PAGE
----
Our escort were very grave over the news. 'You know our belief," said Salesi; "when the beka flies away, it is a sign to Ata's family. Twice have I known it so; the last time when Ata's son, who was a tutor in the Wesleyan college, died without warning, and it was always so in the time of our fathers." I found old Ata and his wife in excellent health and spirits to all outward seeming, though naturally the flying-foxes were not mentioned in our conversation. Next day Nukualofa was buzzing with the news of Ata's approaching dissolution. Ridicule of the superstition was always met with the remark, "Well, wait and see; it may not be this week, or this month, but none the less Ata has not long to live"—a statement which, as the old gentleman's age verged upon seventy, we were not in a position to gainsay. The king, who is as enlightened as anyone in his kingdom, was scarcely less positive. "It is one of those things," he said, "that one would fain laugh at, but it has come true so often that one is compelled, against his will, to believe it true." Well, ten days passed, and Ata attended the great council of chiefs assembled to consider the treaty, the halest and liveliest of the old gentlemen present. I noticed that while he was chaffing two members of the cabinet, the bystanders regarded him with the tender, melancholy interest which is supposed to be bestowed upon the man in the condemned cell, and this may have told upon his spirits; for certain it is that a few weeks after my departure from the islands I received the news that he was dead. That superstition will die hard, and if I were Ata's successor I would see to it that a few of the flying-foxes were caught and tied to their perches by a string.
One morning two of Kubu's nieces, accompanied by an aged duenna, brought presents from their uncle, who perhaps felt that, since his dual role as my friend and the king's father-in-law had been beyond his powers, some pledge of our old
|From a photograph by||THE COLONY OF FLYING FOXES AT KOLOVAI||J. Martin, Auckland|
|They were seen on the same trees by Vason, the renegade missionary, in 1799||To face page 202|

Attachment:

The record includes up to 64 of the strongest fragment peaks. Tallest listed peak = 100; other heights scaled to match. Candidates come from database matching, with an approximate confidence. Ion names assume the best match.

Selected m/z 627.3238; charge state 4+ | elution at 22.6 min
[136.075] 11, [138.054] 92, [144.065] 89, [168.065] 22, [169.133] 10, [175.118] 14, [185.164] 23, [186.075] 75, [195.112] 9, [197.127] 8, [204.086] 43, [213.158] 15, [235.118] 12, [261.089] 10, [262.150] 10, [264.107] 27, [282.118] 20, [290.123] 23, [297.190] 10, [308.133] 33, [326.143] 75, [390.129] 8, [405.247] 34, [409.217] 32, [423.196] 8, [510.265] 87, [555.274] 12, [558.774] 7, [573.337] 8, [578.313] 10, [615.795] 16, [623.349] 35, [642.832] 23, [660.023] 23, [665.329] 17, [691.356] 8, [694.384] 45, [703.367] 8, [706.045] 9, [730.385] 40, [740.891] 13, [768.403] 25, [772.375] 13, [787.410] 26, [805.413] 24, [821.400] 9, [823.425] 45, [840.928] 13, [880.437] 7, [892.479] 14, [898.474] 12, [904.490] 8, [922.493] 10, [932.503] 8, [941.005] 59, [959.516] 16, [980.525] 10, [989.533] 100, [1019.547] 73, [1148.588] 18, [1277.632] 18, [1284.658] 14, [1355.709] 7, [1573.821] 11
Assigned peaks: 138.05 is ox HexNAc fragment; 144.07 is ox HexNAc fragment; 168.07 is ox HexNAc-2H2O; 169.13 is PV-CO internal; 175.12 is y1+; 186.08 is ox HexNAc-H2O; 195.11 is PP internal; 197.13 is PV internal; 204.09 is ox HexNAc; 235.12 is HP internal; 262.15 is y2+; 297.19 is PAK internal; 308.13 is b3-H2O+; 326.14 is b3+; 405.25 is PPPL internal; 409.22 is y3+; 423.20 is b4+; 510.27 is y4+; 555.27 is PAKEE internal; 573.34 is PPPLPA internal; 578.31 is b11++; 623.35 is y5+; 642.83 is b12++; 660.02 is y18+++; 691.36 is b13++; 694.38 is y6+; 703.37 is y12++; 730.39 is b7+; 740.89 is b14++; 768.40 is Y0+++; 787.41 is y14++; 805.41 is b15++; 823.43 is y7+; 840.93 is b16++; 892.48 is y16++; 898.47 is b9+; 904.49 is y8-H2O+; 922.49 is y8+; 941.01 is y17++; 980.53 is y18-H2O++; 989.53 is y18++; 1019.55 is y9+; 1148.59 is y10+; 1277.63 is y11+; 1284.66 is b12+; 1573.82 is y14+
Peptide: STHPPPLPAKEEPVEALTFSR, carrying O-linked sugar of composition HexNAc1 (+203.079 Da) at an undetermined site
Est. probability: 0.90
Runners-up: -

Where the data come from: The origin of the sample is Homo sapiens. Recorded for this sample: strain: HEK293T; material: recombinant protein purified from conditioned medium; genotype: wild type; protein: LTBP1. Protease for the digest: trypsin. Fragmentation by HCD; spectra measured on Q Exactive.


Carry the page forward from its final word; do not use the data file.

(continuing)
Webber did his best to rise to this embryonic flirtation, but it died stillborn in nods and smiles for want of an interpreter. As the conversation .dragged and the ladies showed no consciousness of having discharged their mission, it was suggested that they should face the camera by way of complimentary dismissal. They were nothing loath, but the elder sister stipulated for the loan of a silk handkerchief to hide her neck. As she had the ordinary English neck of not ungraceful outline, and her sister, who had no neck to speak of, showed none of this bashfulness, our curiosity was aroused. It was thus that we discovered the Tongan ideal of female loveliness. The perfect woman must be fat—that is most imperative—her neck must be short (like the younger sister's); she must have no waist, and if Nature has cursed her with that defect she must disguise it with draperies, or submit to be "miscalled" in the streets of Nukualofa ; her bust and hips and thighs must be colossal. The woman who posesses all these perfections will be esteemed chief-like and elegant, and her nose will not matter, though, if she have that organ flat to the face, she will be painting the lily. There chanced to be an illustrated paper on the table, and when we showed them the wasp-waisted ladies in the fashion plates they chuckled with amusement and derision. The king, whom I afterwards asked for a definition of female beauty, confirmed all they said, and added a philosophical explanation of his own. He said that the human eye demanded a sufficiency in the things presented to it; if they were insufficient, it found them ugly. The Tongan dress did not conceal the form as does the European; consequently Tongan ladies were expected to be satisfying in respect of the portions of their anatomy that are exposed to view. We may be content with a simpler explanation. In days gone by the chief women got more to eat than their inferiors, and embonpoint became a chiefly attribute. This mark of high birth being once stereotyped, men chose their wives accordingly, and the Tongan dames will grow stouter with every generation. It is not a pleasing prospect.